California newts (Taricha torosa) are amphibians that, in line with their monikers, come from sunny California. These robust salamanders are prevalent in coastal regions of the state. California newts divide their time between terra firma and aquatic environments. Male and female California newts aren't easy to distinguish, but at the same time, aren't totally identical.
California newts are memorable for their eyes, which are extremely big and jut out. Their bottom eyelids are noticeably pale. The upper portions of these newts' bodies are anywhere from black to light brown, while the lower portions are markedly brighter -- think orange or yellow. California newts are common sights in an array of habitats, notably calm creeks, woodlands, lakes, ponds and forests. Food-wise, these newts are big on things such as slugs, snails, bugs and worms. California newts respond to perilous situations by showing off their vivid stomachs, which function as "back off" signals. Adult specimens are a hazard, as they emit an aggressive neurotoxin via their skin. Avoid contact with California newts. If you ever happen to touch one of these little guys, thoroughly cleanse your hands immediately.
Size and Gender
Size sometimes can be a helpful physical clue regarding identifying the gender of a California newt. Mature individuals generally reach lengths of anywhere between 4.9 and 7.8 inches. The males typically are just a little bit bigger than the females.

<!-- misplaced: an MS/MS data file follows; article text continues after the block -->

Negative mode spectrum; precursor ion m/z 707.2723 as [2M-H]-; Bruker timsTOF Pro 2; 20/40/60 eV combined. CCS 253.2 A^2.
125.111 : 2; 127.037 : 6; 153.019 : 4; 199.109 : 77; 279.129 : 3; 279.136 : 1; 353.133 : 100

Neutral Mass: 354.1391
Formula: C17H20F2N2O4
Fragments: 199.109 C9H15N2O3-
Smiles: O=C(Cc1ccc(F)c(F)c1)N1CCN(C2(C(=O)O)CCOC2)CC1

Male Skin and the Reproductive Season
Observing the skin of California newts during the reproductive season also might be useful as a gender determination tool. If a male newt resides in the water and it also happens to be mating time, his skin might take on a soft and even appearance. If a male newt lives on dry land and isn't mating, however, his skin might look a lot rougher, with lots of conspicuous warts. California newts typically reproduce at any point starting from December into the beginning of May.
Male Wooing Behavior
Analyzing wooing activities also can be handy for telling male and female California newts apart. When males try to lure females in for mating, they typically dance by moving around them repetitively. They then go on top of the females and massage their chins directly over their faces, specifically their noses. As they do this, they generally wave their tails around, too.
- University of Michigan Animal Diversity Web: Taricha torosa
- Northern Prairie Wildlife Research Center: California Newt
- San Diego Natural History Museum: California Newt
- Santa Monica Mountains National Park Service: California Newt
- National Geographic: California Newt
- Bureau of Land Management California: California Newt
- Santa Cruz Society for the Prevention of Cruelty to Animals: California Newt
- AmphibiaWeb: Taricha torosa
- Animal Planet: Newt